Hypoglycemia means that your blood glucose is low—generally below 70 mg/dL. Symptoms occur quickly and need to be treated as soon as possible.
Low glucose levels vary from person to person, so it is important to ask your health care provider or diabetes educator what is too low for you.
Not enough food.
Eat all your meals and snacks on time.
More physical activity than usual.
Avoid exercise during diabetes medicine peak time.
Drinking alcohol without food.
Always eat a snack or a meal when you drink.
Too much diabetes medicine.
Take only the dose that has been prescribed.
It is best to be safe. It will not harm you if you take some glucose even if you just suspect that your blood glucose is low.
Mild (one or more of the following):
A medical identification bracelet or necklace with "Diabetes" on it can help people help you if you can't help yourself. Although not as easily noticed, you can carry a card in your purse or wallet that says you have diabetes.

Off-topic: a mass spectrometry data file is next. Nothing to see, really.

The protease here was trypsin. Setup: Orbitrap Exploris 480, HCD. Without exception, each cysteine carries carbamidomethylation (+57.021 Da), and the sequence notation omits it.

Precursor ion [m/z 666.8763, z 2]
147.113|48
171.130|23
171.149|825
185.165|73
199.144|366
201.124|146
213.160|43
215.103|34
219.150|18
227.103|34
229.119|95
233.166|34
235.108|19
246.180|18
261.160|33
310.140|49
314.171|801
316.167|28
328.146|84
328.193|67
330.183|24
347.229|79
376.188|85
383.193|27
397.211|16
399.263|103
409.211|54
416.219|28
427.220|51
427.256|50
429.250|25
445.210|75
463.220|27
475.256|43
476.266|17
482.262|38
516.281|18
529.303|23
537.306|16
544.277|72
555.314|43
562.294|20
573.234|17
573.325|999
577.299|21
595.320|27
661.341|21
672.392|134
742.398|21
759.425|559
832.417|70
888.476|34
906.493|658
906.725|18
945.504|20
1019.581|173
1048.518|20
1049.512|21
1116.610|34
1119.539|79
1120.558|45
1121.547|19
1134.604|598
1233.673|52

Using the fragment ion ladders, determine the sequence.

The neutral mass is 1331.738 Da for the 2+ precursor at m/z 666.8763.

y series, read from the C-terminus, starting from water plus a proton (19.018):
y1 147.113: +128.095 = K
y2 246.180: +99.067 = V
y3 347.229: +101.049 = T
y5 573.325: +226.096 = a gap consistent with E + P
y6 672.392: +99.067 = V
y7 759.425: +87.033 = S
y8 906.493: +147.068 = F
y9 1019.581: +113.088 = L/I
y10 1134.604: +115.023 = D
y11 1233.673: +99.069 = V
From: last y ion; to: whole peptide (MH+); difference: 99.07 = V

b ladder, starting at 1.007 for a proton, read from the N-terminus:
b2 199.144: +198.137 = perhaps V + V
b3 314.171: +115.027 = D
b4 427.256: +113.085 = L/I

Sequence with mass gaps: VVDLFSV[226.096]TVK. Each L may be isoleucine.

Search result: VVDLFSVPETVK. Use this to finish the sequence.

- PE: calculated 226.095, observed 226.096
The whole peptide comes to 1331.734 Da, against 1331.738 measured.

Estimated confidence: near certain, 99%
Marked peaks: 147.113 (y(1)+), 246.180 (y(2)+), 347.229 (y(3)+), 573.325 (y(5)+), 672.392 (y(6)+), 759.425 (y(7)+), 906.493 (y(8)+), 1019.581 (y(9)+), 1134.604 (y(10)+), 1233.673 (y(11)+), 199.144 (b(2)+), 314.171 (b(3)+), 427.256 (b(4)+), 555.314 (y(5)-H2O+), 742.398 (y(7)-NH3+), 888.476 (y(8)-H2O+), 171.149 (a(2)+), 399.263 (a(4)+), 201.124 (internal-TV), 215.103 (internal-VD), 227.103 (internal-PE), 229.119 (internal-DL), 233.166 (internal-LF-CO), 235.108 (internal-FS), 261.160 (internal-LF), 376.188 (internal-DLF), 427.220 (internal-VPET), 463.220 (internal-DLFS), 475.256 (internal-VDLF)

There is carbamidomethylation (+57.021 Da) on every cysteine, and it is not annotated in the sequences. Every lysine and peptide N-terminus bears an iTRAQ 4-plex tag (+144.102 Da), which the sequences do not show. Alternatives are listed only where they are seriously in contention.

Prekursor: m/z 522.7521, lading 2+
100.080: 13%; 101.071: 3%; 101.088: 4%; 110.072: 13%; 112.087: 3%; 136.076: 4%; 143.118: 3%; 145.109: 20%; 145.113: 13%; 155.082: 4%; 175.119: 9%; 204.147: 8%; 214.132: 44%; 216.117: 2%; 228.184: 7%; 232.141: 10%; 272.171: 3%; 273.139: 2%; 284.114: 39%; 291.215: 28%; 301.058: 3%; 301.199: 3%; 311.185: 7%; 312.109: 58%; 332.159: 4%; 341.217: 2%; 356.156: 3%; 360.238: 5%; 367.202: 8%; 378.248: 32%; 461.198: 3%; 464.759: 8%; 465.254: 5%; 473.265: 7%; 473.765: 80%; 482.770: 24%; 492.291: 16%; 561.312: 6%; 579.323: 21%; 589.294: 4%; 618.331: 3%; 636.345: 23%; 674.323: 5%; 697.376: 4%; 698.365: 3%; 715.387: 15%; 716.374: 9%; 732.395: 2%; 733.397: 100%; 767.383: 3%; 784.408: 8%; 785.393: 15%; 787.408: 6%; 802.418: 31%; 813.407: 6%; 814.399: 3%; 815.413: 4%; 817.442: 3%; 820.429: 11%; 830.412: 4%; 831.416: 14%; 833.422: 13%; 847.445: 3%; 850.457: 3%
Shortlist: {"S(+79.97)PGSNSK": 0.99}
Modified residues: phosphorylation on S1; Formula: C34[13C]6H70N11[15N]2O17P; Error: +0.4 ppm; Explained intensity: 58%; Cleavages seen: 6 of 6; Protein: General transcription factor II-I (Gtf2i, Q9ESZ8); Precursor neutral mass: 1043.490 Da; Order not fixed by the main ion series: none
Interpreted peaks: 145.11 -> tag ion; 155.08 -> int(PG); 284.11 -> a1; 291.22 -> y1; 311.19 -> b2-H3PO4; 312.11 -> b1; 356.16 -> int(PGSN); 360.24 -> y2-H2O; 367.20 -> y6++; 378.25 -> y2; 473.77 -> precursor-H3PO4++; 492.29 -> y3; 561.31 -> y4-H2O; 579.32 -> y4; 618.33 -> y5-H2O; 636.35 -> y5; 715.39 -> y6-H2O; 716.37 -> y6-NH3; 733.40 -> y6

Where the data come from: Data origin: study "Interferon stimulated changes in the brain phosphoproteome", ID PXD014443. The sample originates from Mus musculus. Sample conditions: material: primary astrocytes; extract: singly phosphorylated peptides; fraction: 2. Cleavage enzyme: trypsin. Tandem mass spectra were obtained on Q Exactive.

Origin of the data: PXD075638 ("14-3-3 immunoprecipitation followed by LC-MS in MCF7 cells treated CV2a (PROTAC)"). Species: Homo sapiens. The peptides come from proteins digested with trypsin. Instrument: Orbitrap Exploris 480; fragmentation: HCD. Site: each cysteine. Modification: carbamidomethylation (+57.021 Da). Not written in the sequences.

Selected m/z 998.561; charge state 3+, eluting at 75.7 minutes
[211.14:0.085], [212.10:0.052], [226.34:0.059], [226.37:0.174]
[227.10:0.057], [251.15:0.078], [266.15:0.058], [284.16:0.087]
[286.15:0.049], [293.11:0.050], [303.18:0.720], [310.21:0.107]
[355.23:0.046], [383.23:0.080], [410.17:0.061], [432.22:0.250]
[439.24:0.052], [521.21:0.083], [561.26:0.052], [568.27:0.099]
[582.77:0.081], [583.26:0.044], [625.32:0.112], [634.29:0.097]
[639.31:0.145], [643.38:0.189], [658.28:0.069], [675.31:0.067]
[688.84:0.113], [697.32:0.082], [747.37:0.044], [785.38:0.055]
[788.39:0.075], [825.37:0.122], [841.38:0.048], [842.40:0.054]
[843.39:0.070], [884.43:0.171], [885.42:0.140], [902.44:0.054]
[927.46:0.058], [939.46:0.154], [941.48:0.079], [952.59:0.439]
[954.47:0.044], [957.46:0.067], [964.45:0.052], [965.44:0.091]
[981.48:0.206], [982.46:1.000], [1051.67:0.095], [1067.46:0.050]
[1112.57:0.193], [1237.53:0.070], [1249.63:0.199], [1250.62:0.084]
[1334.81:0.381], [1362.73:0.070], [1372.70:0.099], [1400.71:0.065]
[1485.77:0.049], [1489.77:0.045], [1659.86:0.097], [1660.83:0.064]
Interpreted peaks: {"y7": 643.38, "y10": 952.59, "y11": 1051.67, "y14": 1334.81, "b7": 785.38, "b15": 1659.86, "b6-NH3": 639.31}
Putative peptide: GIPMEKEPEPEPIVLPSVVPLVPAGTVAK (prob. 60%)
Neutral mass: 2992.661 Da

Very severe (rare):
Test your blood glucose as soon as you feel symptoms.
If your level is low, treat with 15 grams of carbohydrate. Examples include:
Retest your blood glucose every 15 minutes until your blood glucose is above 80 mg/dL without symptoms.
After a hypoglycemia event you may need more food:
Do not subtract what you eat to treat hypoglycemia from your next snack or meal. This food is needed to keep your blood glucose in a better range.
Also, if you have unexplained hypoglycemia often (two times in 1 day or 2 days in a week), call your health care provider or diabetes educator.
If you take insulin, always check your blood glucose before you drive.
If you are on insulin, you may be required by state law to submit a special document from your health care provider stating you can drive safely. Talk to your health care provider if you have questions.
You can also check the Department of Public Safety or Department of Transportation website for your state’s requirements.
If you live in Minnesota, please visit: dps.mn.gov
If you live in Wisconsin, please visit: dot.wi.gov
Allina Health's Patient Education Department, Basic Skills for Living with Diabetes, sixth edition
Allina Health's Patient Education Department experts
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